I could not have asked to be born to better people in the world. You might not have been the best parents, but you were far, far, far from the worst. You did the best you could. I wasn’t an easy child to live with and train for the world, and for that I’m sorry.
Dad, you know how I feel. I wrote a letter to you telling you just how much I loved and admired you before you passed away. I know Grandpa didn’t understand why I didn’t return home to take care of you after Mom died. I’d like to think you understood, that you were proud I was serving my country, even after I left the Navy.
I’m sorry you didn’t get a chance to walk me down the aisle. For years I felt the pain of never finding someone who loved me, but now it’s more a regret that you didn’t get to experience it. Maybe you were right. Maybe I was looking for someone “just like my old man” (as you put it). That person just doesn’t exist.
Mom, you had a heart of pure gold. You were the nicest, kindest person I ever met. I mentioned this once to Margie’s sister-in-law; she said Margie had said the same thing. (And you thought she didn’t approve of you!) You left a legacy of good works in our little town, often behind the scenes and without glory. When Dad died, a woman came up to me at the reception and said, “You had such wonderful parents.” And even though you’d been gone for several years, she added, “Including your mother.”
Thank you, NaBloPoMo for giving us our Daily Prompts. WordPress.com also has one, but it usually entails more thinking than I’m willing to do today. (Plus, I’m not crazy about today’s prompt: Tell us about a thing you’ll never write about. Um, no. Then I’d be writing about it, right?)
From NaBloPoMo: Are you interested in genealogy? Do you have a family tree constructed?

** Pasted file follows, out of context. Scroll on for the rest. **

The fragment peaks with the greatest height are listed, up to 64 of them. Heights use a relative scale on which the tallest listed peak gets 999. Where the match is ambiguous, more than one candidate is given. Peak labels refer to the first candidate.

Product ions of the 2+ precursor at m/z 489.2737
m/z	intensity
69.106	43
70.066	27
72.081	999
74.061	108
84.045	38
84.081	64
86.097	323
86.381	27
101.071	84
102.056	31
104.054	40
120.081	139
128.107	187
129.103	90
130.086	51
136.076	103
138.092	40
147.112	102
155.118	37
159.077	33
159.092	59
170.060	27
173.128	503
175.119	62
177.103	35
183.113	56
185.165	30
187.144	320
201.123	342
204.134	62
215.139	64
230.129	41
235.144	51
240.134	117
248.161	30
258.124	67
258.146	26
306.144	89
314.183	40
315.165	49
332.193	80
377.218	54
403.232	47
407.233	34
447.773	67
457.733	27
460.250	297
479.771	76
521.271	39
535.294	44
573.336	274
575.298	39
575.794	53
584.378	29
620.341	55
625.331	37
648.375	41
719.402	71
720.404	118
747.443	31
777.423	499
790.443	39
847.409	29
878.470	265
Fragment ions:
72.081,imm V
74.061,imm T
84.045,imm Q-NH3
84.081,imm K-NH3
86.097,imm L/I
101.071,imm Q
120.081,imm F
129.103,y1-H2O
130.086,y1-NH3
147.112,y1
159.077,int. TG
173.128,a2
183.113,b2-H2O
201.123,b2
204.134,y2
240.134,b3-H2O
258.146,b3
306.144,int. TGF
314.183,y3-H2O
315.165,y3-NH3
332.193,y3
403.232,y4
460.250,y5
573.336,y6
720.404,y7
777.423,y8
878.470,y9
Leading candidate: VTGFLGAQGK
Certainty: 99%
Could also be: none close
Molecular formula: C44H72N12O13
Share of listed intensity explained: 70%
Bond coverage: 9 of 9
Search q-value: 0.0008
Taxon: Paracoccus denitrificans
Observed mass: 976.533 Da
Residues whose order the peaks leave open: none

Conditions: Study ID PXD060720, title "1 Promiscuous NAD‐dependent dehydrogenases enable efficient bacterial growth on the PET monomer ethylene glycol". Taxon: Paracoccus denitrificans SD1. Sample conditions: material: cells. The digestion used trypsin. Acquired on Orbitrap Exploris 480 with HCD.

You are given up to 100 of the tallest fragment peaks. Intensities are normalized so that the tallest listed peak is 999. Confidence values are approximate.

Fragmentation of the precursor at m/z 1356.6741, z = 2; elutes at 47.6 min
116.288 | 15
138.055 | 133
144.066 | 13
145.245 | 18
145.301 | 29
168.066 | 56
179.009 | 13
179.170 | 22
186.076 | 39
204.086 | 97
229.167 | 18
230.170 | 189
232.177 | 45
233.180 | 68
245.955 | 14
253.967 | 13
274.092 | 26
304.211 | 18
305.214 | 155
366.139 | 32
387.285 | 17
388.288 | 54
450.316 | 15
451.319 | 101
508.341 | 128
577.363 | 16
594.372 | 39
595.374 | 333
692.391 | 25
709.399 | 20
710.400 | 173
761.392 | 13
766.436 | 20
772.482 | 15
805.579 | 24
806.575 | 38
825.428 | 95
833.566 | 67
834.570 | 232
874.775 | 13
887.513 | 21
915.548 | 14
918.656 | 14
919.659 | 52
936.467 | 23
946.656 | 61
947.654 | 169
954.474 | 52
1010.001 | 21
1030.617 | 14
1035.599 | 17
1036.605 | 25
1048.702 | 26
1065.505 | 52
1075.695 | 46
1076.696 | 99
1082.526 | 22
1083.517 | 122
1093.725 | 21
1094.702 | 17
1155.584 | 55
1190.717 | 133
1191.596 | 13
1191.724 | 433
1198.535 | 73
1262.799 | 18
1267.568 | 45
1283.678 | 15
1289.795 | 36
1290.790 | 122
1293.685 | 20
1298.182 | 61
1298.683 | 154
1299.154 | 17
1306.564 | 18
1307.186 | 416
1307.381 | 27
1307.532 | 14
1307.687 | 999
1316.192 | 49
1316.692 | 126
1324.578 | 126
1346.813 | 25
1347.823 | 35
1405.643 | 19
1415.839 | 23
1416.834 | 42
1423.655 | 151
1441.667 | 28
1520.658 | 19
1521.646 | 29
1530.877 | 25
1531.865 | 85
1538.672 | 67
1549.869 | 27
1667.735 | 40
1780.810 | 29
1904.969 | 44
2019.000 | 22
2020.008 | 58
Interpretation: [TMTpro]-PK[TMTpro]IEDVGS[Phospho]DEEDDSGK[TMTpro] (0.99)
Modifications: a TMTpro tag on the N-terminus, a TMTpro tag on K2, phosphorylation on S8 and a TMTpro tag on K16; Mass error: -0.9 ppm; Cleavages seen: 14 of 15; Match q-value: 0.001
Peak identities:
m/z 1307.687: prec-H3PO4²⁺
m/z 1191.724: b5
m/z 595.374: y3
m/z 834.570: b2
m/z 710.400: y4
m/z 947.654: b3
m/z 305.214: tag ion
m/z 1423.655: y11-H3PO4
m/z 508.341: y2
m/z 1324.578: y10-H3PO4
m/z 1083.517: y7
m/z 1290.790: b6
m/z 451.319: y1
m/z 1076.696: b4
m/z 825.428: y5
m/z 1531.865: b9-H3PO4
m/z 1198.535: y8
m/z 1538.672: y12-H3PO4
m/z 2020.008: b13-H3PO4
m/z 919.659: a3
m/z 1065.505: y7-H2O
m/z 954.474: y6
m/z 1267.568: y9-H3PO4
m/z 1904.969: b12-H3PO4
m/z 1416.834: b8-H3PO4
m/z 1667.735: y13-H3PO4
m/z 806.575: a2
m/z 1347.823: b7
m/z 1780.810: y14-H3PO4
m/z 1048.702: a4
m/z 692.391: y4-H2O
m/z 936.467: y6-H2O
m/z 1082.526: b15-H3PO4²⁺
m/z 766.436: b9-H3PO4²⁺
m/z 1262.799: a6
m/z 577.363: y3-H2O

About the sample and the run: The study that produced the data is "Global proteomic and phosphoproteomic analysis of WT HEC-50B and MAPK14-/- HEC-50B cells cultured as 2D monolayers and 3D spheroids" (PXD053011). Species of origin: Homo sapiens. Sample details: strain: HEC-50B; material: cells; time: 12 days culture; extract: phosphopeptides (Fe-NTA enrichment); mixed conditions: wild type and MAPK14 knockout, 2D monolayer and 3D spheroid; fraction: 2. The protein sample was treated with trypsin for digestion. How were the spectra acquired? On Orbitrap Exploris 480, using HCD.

Short answer: No. And no.
Long answer: One of my father’s cousins was an genealogist. He even wrote a book about it, but it was in “geneolo-eze” and I had a horrible time understanding it. I’m not sure if I still have the book or threw it away. Hopefully the latter.
My Uncle Rod also wrote a book about my grandfather. (You may remember them both in word and picture from this post.) In it, I discovered I could join the DAR, as one of my ancestors loaned his rifle to the Continental Army and followed it into the American Revolution. I haven’t joined DAR. Perhaps I will if I feel they’ve sufficiently atoned for not allowing Marion Anderson to sing at Constitution Hall.
I’m not sure about my mother’s side of the family. I think her sister (Aunt Marceille, pictured above on the right) tried doing some research, but don’t know what became of it—or if she was even successful. I think her family also dates back a few centuries in America, as she was a member of the DAR. Or was she eligible by marriage? Does DAR allow Daughters-in-Law of the American Revolution? 😀
My grandfather was a wonderful story-teller. He always told of some incident from the past whenever the family gathered. Unfortunately, being a kid and teen-ager, I didn’t listen very well. I guess this means I need to do some research if I want to write a memoir of my parents. I can think of worse pastimes.